5. DHippolito says:

    The problem isn’t the dichotomy between a “church of laws” and a “church of love.” The problem is that true love involves protecting the innocent from the corruption of those in authority. It involves maintaining God’s revealed standards for behavior, especially for those who claim to hold authority in His name. The confusion is the logical result of what happens when people respond to an extreme (in this case, excessive ecclesiastical legalism). People don’t react with moderation but with the equal and opposite extreme. I think that explains a lot of the novelties justified as reflecting the “spirit of Vatican II.” A repressed people, when given freedom, do not always know how to handle it. Just look at the Israelites wandering in the desert after being freed from Egyptian slavery.

  6. Igne says:

    Ireland suffers from a crisis of faith. It suffers from a crisis in clerical culture. Much of this stems from its experience of a process of secularisation that other European countries went through much earlier, sometimes over a hundred years ago. With an increase in personal wealth comes a capacity to make certain choices: the Irish, even with the current downturn, are so much more wealthy than they were in the 1950s. The priests have been natural leaders for centuries and the combination of (1) the corruption that comes from wielding such power and (2) the new super-clericalism that the ‘implementation of V II’ brought with it (where all doctrines except the need for Fr X or Y to be adored in the same way his Mammy adored him were discouraged) have led to dreadful sexual scandal and horrible liturgical scandal. Masses turned into horrid ego-massages for priests and their particular pals. Furthermore the Irish are not the most aesthetically inclined people in the world. The influence of American liturgical norms on Irish Catholicism is also to be seen. Finally the Bishops of Ireland have not catechised people in any acceptable way, and have had a tendency to appeal to the John and Mary Catholic school of simplification. I wouldn’t be surprised if Irish clergy exported sexual abuse around the world either. I fear that developing countries contain horrible tales of exploitation that might dwarf those at home. But, in spite of all this, all will be well, and all manner of things will be well.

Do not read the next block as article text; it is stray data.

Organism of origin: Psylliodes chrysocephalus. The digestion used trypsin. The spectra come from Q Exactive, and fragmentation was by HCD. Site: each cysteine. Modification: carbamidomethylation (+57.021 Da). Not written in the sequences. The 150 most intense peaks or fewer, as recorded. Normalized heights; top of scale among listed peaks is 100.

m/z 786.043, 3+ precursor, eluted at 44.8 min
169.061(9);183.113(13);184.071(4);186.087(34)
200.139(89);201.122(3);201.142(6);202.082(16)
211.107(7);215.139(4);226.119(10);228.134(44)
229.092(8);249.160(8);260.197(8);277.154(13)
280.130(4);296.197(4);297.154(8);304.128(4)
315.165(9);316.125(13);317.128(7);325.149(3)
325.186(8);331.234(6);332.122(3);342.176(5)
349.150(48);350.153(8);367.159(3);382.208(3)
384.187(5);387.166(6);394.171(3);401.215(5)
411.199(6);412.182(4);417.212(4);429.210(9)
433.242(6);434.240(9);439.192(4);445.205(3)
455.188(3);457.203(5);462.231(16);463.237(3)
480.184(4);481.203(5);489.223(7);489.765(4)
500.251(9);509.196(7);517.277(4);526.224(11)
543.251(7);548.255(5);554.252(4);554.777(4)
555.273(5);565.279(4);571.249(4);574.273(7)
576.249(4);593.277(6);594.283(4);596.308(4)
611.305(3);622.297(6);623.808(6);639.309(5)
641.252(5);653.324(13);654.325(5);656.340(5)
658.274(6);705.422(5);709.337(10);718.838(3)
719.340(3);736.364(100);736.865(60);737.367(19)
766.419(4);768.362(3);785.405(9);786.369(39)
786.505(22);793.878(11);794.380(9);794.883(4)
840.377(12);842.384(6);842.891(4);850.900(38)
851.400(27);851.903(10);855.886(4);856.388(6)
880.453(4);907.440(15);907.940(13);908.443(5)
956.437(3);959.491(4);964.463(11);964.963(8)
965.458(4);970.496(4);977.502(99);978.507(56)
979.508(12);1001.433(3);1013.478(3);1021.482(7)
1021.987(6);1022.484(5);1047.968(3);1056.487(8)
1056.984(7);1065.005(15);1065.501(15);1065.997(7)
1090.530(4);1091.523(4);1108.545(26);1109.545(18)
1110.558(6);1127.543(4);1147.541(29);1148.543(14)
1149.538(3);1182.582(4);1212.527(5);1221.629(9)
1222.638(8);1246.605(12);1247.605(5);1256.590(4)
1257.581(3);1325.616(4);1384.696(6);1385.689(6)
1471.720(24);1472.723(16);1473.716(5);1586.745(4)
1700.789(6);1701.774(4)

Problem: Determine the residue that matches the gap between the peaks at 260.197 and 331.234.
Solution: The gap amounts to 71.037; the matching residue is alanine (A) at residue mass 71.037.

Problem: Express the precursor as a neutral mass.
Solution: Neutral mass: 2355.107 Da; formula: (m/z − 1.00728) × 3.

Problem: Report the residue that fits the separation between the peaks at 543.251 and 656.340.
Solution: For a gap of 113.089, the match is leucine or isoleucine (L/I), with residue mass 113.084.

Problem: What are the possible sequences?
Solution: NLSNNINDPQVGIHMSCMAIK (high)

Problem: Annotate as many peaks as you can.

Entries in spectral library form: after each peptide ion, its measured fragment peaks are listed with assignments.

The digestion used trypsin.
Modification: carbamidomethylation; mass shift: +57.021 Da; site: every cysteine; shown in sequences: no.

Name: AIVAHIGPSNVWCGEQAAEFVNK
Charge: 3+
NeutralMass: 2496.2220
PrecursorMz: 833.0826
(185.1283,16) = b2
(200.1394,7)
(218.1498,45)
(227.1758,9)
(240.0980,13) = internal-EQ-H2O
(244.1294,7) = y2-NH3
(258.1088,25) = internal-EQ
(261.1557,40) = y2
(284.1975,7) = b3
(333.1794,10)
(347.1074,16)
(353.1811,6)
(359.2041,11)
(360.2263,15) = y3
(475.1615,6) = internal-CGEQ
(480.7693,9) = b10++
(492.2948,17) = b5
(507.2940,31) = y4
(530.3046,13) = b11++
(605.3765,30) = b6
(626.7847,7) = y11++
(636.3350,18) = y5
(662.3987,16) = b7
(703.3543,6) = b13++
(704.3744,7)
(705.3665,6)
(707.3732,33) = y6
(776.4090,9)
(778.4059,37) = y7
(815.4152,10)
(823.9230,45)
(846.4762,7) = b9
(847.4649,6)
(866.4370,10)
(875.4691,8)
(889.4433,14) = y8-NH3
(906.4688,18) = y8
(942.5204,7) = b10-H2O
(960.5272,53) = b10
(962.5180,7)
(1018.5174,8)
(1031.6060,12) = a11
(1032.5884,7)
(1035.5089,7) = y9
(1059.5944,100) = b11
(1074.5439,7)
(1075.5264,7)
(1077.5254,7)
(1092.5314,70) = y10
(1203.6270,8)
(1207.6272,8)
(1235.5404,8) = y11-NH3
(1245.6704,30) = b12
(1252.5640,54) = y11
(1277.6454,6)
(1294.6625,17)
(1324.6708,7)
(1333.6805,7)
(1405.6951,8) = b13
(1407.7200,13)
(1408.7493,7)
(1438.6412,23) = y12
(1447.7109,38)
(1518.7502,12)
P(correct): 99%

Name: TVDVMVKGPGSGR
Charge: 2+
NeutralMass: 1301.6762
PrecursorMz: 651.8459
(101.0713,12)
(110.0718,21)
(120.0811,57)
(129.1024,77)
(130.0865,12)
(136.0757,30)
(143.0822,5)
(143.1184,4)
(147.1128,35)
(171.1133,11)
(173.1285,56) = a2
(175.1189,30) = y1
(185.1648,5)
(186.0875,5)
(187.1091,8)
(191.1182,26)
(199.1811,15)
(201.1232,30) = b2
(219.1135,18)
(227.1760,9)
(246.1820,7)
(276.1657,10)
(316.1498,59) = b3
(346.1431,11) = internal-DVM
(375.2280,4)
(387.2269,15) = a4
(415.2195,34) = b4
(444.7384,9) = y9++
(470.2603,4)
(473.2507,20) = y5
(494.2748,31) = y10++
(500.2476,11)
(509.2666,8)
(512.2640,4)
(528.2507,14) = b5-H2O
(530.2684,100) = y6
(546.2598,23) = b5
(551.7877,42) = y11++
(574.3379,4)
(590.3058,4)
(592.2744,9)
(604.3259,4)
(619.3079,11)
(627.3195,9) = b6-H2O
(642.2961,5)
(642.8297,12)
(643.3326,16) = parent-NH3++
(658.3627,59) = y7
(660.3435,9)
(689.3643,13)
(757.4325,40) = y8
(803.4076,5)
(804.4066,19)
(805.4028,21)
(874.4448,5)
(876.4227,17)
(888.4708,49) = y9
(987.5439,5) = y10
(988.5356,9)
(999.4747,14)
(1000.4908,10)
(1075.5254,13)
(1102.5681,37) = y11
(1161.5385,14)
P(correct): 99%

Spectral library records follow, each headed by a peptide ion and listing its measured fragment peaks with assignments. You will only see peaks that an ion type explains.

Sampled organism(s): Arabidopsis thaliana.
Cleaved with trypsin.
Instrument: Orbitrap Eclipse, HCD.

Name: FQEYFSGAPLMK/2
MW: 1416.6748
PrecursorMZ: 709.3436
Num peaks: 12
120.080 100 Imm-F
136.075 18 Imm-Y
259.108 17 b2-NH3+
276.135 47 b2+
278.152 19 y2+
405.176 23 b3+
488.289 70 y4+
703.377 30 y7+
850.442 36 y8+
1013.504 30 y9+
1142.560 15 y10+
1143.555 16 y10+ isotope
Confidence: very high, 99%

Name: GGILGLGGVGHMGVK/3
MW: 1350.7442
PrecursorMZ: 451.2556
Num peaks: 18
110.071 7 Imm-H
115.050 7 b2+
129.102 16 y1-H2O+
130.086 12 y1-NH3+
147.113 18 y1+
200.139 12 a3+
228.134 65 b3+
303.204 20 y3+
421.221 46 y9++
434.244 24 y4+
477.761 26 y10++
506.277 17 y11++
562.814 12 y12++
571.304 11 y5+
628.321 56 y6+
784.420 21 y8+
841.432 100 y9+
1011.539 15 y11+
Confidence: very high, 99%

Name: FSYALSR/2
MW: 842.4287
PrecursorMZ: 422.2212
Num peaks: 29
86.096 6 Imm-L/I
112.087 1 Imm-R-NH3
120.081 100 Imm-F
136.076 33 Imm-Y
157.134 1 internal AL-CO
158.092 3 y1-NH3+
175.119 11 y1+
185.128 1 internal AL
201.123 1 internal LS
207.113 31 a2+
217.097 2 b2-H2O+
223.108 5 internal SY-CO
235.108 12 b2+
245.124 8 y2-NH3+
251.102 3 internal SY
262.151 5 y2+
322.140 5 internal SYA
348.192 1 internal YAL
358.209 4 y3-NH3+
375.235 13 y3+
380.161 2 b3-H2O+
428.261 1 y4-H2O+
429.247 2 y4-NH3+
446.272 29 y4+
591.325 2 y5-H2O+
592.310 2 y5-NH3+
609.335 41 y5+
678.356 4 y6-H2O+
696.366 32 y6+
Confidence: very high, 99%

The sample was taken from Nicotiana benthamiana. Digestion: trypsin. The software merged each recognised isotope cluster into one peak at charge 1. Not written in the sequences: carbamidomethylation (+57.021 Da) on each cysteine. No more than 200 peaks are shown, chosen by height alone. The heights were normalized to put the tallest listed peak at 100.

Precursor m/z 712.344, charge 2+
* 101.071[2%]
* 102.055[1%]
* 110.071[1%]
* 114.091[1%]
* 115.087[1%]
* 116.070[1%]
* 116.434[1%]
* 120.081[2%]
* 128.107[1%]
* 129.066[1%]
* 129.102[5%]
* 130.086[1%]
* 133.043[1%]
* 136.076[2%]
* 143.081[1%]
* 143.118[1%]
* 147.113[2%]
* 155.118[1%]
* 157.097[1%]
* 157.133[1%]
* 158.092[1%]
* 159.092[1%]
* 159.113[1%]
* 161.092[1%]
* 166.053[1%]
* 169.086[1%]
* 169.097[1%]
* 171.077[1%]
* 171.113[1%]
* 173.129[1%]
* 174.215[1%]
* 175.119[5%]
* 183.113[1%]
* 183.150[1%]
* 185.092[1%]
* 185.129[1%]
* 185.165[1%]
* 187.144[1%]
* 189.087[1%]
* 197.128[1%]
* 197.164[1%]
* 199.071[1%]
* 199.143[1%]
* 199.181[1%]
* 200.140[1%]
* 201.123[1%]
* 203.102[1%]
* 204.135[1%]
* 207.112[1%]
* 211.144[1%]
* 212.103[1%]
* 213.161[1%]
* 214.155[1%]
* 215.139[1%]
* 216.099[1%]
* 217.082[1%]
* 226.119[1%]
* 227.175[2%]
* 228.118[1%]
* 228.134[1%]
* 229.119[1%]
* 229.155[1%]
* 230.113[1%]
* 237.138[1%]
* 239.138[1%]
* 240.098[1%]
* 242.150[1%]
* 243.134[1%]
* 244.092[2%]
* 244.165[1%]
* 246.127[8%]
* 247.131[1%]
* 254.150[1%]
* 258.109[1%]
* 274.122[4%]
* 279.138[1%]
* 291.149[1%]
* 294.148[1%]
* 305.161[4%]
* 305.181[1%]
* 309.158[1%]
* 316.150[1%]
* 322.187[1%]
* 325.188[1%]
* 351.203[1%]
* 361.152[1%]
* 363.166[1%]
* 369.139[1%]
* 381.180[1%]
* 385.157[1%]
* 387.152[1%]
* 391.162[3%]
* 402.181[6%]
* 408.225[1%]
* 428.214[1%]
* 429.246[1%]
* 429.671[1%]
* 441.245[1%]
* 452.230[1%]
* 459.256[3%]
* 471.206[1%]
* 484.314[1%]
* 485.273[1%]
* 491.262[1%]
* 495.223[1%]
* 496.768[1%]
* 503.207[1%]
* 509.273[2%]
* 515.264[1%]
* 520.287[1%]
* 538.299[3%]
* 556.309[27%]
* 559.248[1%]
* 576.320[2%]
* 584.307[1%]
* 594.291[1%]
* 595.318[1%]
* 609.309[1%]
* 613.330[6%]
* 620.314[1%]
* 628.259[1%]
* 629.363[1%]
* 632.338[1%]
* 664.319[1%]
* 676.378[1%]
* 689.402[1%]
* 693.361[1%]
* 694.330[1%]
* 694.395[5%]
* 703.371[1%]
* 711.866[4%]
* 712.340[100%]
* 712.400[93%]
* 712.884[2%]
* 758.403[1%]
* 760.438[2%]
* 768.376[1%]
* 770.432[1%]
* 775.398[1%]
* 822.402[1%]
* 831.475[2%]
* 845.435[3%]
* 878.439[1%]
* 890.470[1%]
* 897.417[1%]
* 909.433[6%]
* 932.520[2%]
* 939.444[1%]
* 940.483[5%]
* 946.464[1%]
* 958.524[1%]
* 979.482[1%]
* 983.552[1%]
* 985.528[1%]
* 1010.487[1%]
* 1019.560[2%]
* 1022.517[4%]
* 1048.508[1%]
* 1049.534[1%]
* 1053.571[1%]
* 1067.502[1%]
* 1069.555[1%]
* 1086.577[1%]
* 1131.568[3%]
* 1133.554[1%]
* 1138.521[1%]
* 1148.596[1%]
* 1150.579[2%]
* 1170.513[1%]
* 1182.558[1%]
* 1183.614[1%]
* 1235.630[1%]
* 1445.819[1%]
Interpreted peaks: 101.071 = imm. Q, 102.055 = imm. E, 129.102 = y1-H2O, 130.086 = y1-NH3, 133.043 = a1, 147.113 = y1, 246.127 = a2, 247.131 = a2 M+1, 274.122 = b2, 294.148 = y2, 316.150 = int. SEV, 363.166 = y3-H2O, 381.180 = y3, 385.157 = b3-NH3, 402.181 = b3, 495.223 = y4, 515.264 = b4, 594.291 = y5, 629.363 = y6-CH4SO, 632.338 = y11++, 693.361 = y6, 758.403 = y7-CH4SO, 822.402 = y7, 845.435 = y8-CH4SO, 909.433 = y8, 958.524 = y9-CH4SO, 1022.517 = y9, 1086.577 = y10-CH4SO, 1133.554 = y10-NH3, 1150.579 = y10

7. catholicmidwest says:

    Igne,
    Are you in Ireland? Your post has an immediacy of experience to it.

  8. catholicmidwest says:

    I’m in the US. We have much the same thing here, in our own way. Of course, we have a population the most of which has never ever been Catholic, so we are fighting some other things in addition to what you state there, but also the effect is probably somewhat diluted from what you have in some ways.

    We also have the pampered priest syndrome in the US. Catholics dote on priests over and above their office as “alter Christus,” and this can continue even after they are credibly accused of sexual or financial abuse. People here don’t admit it, but their tolerance actually seems to be less for financial abuse, but maybe that has something to do with the personal characters of the different kinds of miscreants. Which is to say, sexual abusers are usually ultra-charming guys except for they have this bad….uh….habit and people too often just treat them like crazy uncles when they’re like that. This has really hurt the Catholic population in recent years. They should have turned them in for what they were but that’s very difficult to negotiate inside the church where there’s a lot of tolerance and like I said before, people dote on priests and sometimes not in a healthy way.

    We are always told that the local community is the most important thing. In fact, one often gets the idea we’re being told it *is* God or is a substitute for God. Our participation and whatnot seem to be what we’re celebrating much of the time. It can be quite unnerving and obvious at times. It can be a feel-good society, complete with amateur (bad) music and grade-school-grade skits in some places, and verges on that in most places from time to time.